New Zealand Inspiration

All those efforts to make business  registration easier and quicker  are part of the government’s  drive to make the business environment more attractive to investors. Currently, the best reflection  of this is the Doing Business index compiles by the World Bank,  which ranks countries according  to various aspects of running an  enterprise, including starting up  a business. Since its creation in  2004, the index has been playing an increasingly important role in  swaying big companies to decide  to invest in country X or Y. That’s  why the index is very important  to Rwanda – not just for prestige  but because they are a major  source of reference for investors.  The more investors our reforms  attract, the better the lives of  Rwandans through direct or in-direct benefits resulting from in-creased economic activity. Ease  in registering/starting a business is the first indicator under the WB’s Doing Business criteria. While Rwanda is ranked 8th  globally by the WB’s 2013 Doing  Business report when it comes  to the ease of registering a business, the government’s ambition is to emulate New Zealand,  which occupies the top spot.  Online registration is key to do  so. “When you look at all those  countries we aim to emulate,  you will see that they know only  one method to register a business, which is online,” Kanyonga  points out. Other economies are  also moving in that direction and  improving their business registration process; Guinea Bissau,  for instance, managed to move  up 63 places in 2013 rankings.  Therefore, Rwanda is not only  striving to improve its ranking  in registering a business, but  should also beware of lesser-ranked companies catching up.  Making electronic registration  the norm is the only way to secure our position.

What customers think

REGISTERING A BUSINESS: Rwanda VS New Zealand  

Rwanda’s business registration procedure  takes a single day and between one to three  days to pick up the certificate of registration.  Any payment involved is an option because  when done on-line the entire process is free;  and when done physically at RDB offices, an  applicant pays Frw 15,000.

Technically, businesses in Rwanda are registered in just six hours. However, the World  Bank looks at the average time it takes be-tween the submission of the application and  the reception of the certificate.

While the office of the registrar general guarantees that the certificate  can be picked up six hours after a  complete dossier has been present-ed, most entrepreneurs prefer not  to wait for it and come back to collect it a few days later; hence the  three days reported in the index.  “If we can get our people to use the online  registration, the process should take six hours  or less because the certificate is delivered  electronically,” Registrar General Louise Kanyonga explains. As for New Zealand, it takes one procedure  to apply for registration with the Companies  Office on-line in New Zealand. It costs 10.22  NZD (Frw 5340) for company name reservation  plus an additional 155.33 NZD (Frw 80,123)  for company incorporation.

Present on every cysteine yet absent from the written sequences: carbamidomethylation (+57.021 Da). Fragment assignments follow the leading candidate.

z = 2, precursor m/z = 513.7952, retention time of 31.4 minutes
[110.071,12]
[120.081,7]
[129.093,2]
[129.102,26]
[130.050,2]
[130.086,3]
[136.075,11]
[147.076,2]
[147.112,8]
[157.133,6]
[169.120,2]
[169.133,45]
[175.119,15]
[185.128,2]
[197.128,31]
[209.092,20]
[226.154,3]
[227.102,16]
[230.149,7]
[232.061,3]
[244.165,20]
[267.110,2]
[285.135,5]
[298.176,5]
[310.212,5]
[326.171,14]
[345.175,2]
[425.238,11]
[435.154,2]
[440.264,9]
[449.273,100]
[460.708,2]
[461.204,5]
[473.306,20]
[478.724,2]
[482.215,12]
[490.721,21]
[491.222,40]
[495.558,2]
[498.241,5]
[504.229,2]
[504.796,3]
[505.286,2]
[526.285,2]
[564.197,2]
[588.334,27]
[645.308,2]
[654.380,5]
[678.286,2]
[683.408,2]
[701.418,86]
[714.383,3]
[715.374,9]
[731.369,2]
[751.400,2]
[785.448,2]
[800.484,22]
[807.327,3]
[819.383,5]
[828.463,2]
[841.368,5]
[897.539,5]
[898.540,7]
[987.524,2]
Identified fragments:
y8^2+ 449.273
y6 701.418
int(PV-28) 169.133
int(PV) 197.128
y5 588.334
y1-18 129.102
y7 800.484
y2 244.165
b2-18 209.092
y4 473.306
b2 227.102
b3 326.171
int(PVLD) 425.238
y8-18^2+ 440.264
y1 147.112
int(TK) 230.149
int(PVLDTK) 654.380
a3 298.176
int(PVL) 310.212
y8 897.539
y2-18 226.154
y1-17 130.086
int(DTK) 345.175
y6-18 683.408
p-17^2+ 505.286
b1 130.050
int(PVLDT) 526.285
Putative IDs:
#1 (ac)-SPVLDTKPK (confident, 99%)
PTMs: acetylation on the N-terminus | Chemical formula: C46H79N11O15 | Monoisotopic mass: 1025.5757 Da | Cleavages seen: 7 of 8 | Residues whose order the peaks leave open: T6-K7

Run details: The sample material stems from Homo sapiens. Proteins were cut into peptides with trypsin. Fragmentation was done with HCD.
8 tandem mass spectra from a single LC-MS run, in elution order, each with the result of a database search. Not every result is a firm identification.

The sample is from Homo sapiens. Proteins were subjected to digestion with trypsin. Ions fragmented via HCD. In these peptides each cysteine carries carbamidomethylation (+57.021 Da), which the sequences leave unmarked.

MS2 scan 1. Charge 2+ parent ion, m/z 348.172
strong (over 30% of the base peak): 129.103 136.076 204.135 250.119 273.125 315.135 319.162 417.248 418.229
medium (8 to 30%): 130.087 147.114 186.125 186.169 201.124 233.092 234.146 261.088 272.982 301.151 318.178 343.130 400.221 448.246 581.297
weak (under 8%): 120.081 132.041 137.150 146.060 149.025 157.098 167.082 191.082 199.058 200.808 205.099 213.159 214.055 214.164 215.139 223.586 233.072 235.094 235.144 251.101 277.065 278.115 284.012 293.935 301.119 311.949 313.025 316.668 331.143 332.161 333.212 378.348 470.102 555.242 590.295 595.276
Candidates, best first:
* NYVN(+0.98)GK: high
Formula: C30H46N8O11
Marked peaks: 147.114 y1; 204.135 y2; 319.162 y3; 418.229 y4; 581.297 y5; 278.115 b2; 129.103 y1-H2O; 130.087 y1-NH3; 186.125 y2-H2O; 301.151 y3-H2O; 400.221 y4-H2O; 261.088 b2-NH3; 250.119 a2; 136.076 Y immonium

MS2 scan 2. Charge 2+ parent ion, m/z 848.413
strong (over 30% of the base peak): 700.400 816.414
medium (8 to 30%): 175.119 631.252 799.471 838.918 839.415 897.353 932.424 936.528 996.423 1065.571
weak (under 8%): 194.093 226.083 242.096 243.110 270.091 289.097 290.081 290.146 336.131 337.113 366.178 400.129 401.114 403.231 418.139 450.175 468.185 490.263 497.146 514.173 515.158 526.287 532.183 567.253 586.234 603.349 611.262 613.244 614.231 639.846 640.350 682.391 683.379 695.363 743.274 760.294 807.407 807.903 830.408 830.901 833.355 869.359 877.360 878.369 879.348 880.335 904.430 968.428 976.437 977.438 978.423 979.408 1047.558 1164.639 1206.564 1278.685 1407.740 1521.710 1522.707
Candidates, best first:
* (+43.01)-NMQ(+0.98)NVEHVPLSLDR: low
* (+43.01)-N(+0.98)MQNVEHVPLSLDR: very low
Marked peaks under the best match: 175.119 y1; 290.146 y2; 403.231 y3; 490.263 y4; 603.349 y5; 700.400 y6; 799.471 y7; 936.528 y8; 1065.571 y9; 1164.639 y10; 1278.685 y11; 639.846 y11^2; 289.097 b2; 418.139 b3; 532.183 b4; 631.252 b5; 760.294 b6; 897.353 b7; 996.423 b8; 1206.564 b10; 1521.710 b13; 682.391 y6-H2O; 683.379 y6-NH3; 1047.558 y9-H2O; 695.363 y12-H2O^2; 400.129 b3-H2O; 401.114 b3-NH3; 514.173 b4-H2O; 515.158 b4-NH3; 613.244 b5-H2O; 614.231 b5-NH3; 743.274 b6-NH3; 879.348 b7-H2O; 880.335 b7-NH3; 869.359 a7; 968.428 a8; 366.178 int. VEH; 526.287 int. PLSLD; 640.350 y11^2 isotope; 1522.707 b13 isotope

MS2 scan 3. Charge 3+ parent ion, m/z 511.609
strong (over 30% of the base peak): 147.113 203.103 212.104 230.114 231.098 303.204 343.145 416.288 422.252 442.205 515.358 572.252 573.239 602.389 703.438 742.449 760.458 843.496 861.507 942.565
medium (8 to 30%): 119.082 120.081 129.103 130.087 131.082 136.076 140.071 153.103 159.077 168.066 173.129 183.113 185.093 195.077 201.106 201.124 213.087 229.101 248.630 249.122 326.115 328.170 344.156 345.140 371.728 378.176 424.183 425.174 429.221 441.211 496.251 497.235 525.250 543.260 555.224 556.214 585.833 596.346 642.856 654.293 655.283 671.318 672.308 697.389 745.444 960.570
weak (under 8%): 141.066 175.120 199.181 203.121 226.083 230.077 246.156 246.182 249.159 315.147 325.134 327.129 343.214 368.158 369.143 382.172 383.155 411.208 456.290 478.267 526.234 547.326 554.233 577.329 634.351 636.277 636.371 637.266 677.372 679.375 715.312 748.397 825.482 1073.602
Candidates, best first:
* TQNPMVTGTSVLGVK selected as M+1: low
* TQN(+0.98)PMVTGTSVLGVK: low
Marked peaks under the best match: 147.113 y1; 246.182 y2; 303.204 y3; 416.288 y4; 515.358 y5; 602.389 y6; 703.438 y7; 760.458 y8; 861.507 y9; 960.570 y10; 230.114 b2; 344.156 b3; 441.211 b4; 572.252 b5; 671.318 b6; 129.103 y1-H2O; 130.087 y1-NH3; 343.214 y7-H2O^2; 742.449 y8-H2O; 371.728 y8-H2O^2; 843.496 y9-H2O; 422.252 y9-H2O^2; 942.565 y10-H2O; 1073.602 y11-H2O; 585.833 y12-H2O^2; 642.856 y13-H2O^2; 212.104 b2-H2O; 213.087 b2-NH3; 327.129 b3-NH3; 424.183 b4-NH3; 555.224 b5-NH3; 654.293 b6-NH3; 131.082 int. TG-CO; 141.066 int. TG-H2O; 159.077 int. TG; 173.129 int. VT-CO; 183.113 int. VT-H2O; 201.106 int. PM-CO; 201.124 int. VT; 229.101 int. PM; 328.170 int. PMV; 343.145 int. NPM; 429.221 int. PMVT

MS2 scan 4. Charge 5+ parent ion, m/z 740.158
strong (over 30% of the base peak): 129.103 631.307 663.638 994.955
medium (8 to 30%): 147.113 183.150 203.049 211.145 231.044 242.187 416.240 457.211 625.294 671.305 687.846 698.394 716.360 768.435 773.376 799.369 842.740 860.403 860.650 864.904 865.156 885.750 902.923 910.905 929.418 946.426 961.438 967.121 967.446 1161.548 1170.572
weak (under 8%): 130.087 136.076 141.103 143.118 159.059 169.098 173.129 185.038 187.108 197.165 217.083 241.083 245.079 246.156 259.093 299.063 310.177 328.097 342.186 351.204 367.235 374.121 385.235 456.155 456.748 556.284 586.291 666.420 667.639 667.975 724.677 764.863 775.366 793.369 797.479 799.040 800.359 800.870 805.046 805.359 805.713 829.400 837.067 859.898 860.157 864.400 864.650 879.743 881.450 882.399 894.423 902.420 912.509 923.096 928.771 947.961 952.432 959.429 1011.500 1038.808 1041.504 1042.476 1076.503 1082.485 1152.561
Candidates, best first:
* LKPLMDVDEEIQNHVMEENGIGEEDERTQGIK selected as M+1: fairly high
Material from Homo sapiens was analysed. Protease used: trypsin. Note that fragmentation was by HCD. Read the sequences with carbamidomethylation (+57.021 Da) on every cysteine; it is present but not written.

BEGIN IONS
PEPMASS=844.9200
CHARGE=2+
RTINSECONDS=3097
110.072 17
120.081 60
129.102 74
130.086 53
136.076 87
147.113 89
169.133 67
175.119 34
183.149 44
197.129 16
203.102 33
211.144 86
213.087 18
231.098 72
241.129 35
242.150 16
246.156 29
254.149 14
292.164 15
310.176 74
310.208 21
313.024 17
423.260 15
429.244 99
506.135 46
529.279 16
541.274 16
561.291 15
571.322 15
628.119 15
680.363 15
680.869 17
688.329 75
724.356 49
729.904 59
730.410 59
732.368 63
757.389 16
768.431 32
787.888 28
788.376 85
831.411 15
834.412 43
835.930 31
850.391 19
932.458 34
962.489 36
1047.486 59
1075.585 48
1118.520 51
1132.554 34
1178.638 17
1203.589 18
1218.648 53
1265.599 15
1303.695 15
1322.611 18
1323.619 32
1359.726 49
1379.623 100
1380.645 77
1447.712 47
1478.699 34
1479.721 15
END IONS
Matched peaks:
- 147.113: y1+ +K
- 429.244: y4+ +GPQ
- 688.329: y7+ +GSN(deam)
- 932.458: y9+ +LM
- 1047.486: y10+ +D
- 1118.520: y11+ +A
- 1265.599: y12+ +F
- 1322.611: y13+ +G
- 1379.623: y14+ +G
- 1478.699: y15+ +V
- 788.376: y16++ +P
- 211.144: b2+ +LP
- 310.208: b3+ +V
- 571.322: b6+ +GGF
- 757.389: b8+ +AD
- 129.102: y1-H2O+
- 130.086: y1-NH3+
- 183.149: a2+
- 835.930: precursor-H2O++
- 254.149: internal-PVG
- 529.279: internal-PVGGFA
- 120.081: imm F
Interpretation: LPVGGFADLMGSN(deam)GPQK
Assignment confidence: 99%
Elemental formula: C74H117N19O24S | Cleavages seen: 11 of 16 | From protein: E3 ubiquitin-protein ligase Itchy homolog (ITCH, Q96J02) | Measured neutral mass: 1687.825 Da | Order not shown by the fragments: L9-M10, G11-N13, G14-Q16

Libert Niyetegeka  

Twenty-seven-year old Libert Niyetegeka travelled from Nyanza  district in the Southern Province to  collect forms and register a grain  milling company. However, when  he reached RDB offices, he noticed the online service with all its  advantages. “Thirty minutes later,  I was sorted and I didn’t have to  pay any money. It was fast and I  got my certificate instantly, I can’t  believe it!” he said with amazement. Niyetegeka believes this is  what Rwandans need and if people have access to computers and  internet, then they don’t need to  travel and waste money unnecessarily. “I only urge RDB to upload  a registration form written in Kinyarwanda so that those who can’t  use English are not discouraged,”  he observes.

  Kuradusenge Agencies 

Pamela I. Dzala and Pelagie Kurudusenge have recently registered their Kuradusenge Agencies Ltd using the  e-registration system. Kuradusenge Agencies Ltd will deal in  mainly flower business, export trade, courier and logistics,  event management and others, and the two women were  very pleased with the on-line registration system. “We had  the most amazing experience, especially since some of the  directors are Kenyans. We were impressed with the service  provided by the officials especially the registration assistant  who helped us and another lady; we were impressed by  the speed of application and the quick approval. In total we  spent just three hours between applying online and getting  our certificate,” Dzala said.